The most critical adaptation for Steven is making the AF-ON button initiate autofocusing (C.Fn IV -1). “I use the shutter button just to fire the camera and my thumb operates the autofocus on the AF button on the back. It’s a bit like a driver learning how to left-foot brake; when you first use it, it feels a bit alien but it gives you an instant on/off for the autofocus that you control rather than having to hold the shutter release button half-pressed. It’s by far the best custom function for what I do. All the F1 photographers use it.”

David Cannon (Getty Images) - golf

David Cannon shoots from the long rough.
 

David Cannon shoots from the long rough.

In the high-pressure world of football photography, the back-button operation is key, as senior Getty Images staff photographer David Cannon explains. “It all works with your thumb, so it’s ergonomically friendly but I only use it when I’m in total control of it. Football is unpredictable but I know that I’m going to use autofocus all the way through the game. If you can get used to the back button, it’s amazing.”

While David admits that nothing can beat shooting football for thrills and spills, his passion actually lies in the undulating fairways and manicured greens of the golf course. Once a scratch player, David had ambitions of turning professional when he left school but instead he opted for a career in sports photography. Thirty years later, he says that his knowledge of the game has helped him to get pictures that other non-golfing photographers would have missed.

© David Cannon/Getty Images

To ensure an instant reaction, David increases AI servo tracking sensitivity (C.Fn III -2). Shot with the EOS-1D Mark III was a ‘grab’ shot almost full frame.

“There are guys who’ve worked for me who weren’t photographers but loved golf and golf pictures and now they’re amazing golf photographers,” he says. “I don’t think you can become a great golf photographer unless you love the sport. It also helps if you’re a sportsman because you’re natural timing will come into the photography. It helps a lot. Sports photography is all about timing.”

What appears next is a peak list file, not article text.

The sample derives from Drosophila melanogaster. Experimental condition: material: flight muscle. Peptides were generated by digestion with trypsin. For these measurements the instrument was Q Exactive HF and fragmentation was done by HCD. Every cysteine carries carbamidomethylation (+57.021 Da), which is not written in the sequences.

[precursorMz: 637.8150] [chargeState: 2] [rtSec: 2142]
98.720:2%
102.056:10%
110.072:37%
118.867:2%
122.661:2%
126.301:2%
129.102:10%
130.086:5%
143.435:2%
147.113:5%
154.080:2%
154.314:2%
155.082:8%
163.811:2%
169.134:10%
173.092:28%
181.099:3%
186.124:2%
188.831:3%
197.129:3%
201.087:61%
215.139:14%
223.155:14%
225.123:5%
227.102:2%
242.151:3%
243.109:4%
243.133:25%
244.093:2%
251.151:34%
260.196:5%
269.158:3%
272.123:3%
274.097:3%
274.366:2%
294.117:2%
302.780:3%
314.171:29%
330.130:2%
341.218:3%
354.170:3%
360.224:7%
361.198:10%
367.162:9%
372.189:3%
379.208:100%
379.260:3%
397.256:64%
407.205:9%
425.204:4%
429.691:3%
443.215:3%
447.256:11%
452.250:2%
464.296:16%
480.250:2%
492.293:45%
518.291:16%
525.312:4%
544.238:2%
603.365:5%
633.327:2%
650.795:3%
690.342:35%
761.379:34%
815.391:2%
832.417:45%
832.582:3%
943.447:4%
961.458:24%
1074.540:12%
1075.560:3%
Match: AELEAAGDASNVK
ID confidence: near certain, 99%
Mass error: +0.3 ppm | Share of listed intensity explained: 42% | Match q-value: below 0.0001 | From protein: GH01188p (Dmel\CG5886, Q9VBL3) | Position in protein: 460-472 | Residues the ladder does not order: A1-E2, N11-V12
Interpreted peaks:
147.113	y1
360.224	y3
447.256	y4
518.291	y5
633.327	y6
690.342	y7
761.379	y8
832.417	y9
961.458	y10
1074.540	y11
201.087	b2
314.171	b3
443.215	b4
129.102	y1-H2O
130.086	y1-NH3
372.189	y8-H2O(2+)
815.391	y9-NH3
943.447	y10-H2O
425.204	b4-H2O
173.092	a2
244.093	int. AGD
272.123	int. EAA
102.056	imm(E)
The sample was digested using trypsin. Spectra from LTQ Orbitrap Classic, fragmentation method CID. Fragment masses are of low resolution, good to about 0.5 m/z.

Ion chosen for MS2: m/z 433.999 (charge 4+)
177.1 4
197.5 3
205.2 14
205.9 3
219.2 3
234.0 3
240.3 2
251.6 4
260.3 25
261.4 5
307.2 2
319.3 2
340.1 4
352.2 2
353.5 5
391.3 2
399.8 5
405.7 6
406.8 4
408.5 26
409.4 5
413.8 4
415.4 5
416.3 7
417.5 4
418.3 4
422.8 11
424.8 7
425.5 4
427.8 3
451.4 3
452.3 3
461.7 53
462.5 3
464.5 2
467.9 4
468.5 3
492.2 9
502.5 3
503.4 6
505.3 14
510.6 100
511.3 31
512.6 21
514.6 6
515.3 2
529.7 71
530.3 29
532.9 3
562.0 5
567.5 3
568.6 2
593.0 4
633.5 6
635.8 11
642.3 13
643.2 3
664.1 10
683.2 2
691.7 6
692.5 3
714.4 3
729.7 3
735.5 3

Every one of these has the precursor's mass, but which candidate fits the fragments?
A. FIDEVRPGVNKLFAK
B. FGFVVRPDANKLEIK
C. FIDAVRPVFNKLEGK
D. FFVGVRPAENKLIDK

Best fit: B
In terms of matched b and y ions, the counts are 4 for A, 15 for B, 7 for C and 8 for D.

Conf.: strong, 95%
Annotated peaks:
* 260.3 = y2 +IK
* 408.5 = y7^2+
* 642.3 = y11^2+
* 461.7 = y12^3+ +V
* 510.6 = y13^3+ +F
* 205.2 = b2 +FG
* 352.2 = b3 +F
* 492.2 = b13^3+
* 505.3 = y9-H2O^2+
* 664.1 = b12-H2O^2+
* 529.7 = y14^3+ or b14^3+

To help David to maximise his timing he increases the AI servo tracking sensitivity on both of his EOS-1D Mark IIIs so they are able to react faster (C.Fn III -2) and also applies high ISO speed noise reduction to improve his low light shots (C.Fn II -2). While these adjustments are particularly useful for capturing action, there are other ways David fine-tunes his camera for scenic shots.

© David Cannon/Getty Images

Adjusting the number of bracketed shots (C.Fn I -6) helps David get the right exposure for shots such as this taken at Turnberry golf course in Scotland.

Adjusting the number of bracketed shots (C.Fn I -6) on his 1Ds Mark III is certainly one of his favourites. “Bracketing is a good one,” he says. “I use it on course shoots; a stop either side of what the camera tells me. So, say I shoot in one third-stop exposures, it’s amazing how a third of a stop on a scenic can make the sky look so much better and then you can use Photoshop to raise the foreground or vice versa. I shoot seven frames on one image and choose the best exposure – the beauty of digital is you can shoot 25 times as much as you did on film. Before, I would have shot half a stop either side and that would have been it. With digital, you get miles more options.”

David also modifies the user-selectable AF points (using C.Fn III -9) on his EOS-1Ds Mark III to ensure that he follows the 'first rule' of sports photography – filling the frame. “I use the inner nine points so they’re weighted towards the centre of the frame,” he explains. “One of the first things that I was taught was to fill the frame. There’s an argument that people are shooting looser because of the cropping that's availability when using digital, so maybe I’m a bit old fashioned in that sense.”

© David Cannon/Getty Images

David modifies the user-selectable AF points (C.Fn III -9) so they are weighted towards the centre of the frame. This helped him to isolate golfer Rory McIlroy and two trees from the background.

Less conventionally, David uses the AF point brightness function (C.Fn III -13) to help when he shoots directly into the light in order to capture the shadows cast by the contours of a course or a heroic portrait of a golfer. Increasing the AF point brightness ensures his focusing remains accurate despite the high-contrast scene in his viewfinder.

The advent of digital photography has fundamentally changed the world of sports photography by offering up more options and added flexibility. The growing number of custom functions is evidence of this but as David points out, some things never change. “The more digital photography I do, the more I realise how important it is to expose as accurately as you did with film. Before, it was mega critical to have the exposure spot on, and it’s still the case with digital.”